County Monroe accepts local labor waiver for Amazon
Amazon and its developer will not have to use local labor for some construction work as they build a new warehouse and distribution center in Gates, under a deal approved by the branch of Monroe County Economic Development.
The Monroe County Industrial Development Agency previously granted the project $ 134.7 million in property tax, mortgage and sales tax exemptions on the condition that the developer, Trammell Crow Co., uses labor. local labor for all construction work – a typical requirement of such a tax. incentive packages.
But after an hour-long closed-door session, the agency’s board voted 4-3 to partially remove the labor requirement, allowing Trammell to hire labor. non-local labor for up to 30% of its construction workforce.
Trammel and Amazon had requested the waiver, citing problems finding enough local contractors to pour concrete for the project.
“I appreciate that we are looking at the big picture,” said board chair Ann Burr, who voted in favor of the waiver.
Burr noted that nearly $ 41 million in contracts have been awarded to local companies, while about $ 17 million of contract work will go to out of town companies. She added that the 1,400 construction jobs the project is expected to create, along with the 1,000 permanent jobs Amazon has pledged, will represent “a huge influx of economic benefits and impacts” to the region.
Ana Liss, Director of Planning and Development for Monroe County, informed COMIDA’s board of directors at its April 20 meeting that Amazon and its developer have contacted the county about a waiver for them. local labor needs. She noted that the company was particularly concerned about finding enough workers to pour concrete for the $ 412 million, 2.6 million square foot facility on Manitou Road near Highway 531 in Gates.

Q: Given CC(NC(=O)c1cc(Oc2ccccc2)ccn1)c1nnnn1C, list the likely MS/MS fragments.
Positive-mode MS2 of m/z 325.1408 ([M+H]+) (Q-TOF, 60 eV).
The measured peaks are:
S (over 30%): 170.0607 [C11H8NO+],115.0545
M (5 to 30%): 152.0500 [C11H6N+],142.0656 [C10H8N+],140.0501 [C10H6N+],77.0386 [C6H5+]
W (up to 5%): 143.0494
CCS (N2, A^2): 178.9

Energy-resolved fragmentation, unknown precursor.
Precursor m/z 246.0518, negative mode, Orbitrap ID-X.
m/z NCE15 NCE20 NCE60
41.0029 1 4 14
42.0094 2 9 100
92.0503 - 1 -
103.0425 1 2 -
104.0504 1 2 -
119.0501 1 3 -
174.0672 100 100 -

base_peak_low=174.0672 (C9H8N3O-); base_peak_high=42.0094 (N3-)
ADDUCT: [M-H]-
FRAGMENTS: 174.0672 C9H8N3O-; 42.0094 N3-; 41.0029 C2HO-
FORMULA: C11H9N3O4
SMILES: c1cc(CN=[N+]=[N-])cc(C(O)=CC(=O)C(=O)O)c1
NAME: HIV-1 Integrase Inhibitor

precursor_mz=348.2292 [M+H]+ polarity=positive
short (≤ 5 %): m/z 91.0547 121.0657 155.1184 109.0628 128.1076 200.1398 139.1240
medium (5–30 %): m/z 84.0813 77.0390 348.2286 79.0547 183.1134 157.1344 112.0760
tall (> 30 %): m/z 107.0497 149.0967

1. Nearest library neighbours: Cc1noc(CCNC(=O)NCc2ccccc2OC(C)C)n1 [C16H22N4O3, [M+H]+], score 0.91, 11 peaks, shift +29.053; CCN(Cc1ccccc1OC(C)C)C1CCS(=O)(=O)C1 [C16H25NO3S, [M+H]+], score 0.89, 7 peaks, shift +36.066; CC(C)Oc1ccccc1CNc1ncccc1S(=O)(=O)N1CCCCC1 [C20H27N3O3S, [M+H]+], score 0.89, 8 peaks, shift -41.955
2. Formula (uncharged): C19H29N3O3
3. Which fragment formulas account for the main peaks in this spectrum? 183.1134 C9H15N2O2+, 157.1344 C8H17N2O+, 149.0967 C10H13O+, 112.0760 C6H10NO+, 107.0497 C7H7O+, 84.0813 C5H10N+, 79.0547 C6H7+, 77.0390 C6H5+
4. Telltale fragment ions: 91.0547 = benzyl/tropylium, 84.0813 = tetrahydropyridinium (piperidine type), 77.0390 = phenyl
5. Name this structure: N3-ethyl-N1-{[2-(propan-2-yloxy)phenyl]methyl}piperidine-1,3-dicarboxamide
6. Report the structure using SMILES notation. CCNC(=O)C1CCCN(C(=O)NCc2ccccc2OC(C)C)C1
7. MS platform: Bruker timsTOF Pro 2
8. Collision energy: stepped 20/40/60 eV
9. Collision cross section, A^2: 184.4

During this meeting, some members of the board of directors of COMIDA coldly welcomed the request.
Jay Popli argued that the county is very clear with its expectations up front and that Amazon is trying to “play” them. Troy Milne, who is the commercial director of Sheet Metal Workers Local 46, criticized the companies for not sharing their construction schedules with COMIDA and building unions, which he said could help companies find solutions. local workers.
During Tuesday’s meeting, Popli and Milne, along with board member Rhett King, voted against the waiver. No council member explained their vote.
Ahead of the vote, Liss read letters of support for the project and waiver from Gates supervisor Cosmo Giunta, LeChase CEO William Goodrich, and Greater Rochester Chamber of Commerce president and CEO Bob Duffy.
“In any circumstance, rejecting such an investment would be misguided,” reads Duffy’s letter. “As our region and state is working to recover from the economic devastation caused by COVID-19, we absolutely cannot allow Amazon to walk away, which it has promised to do in case this waiver would not be granted. “
Giunta’s letter noted that the city and county had worked with Trammell Crow to help him find as many local contractors and workers as possible. In his letter, Goodrich wrote that due to the scale and timing of the project, the local job market is unlikely to be able to meet the developer’s needs.
Amazon has a habit of asking for and receiving waivers on local labor requirements related to tax incentives. Often, the possibility – or the threat – that a project might be canceled is enough to convince local officials, who want the investment and the jobs, to move on.
The waiver that COMIDA granted to Trammell Crow and Amazon on Tuesday is similar to the one companies received last year from Onondaga County, in which companies wanted an exemption from local labor requirements to build a 3.8 million square foot warehouse in Syracuse. suburb of Clay. The developer told officials at the Onondaga County Industrial Development Agency that he was only able to fill 70% of his construction jobs with workers from the Syracuse region. .
The Clay Project received $ 70.8 million in tax relief from the Onondaga County IDA.
Jeremy Moule is the editor-in-chief of CITY. He can be reached at [email protected]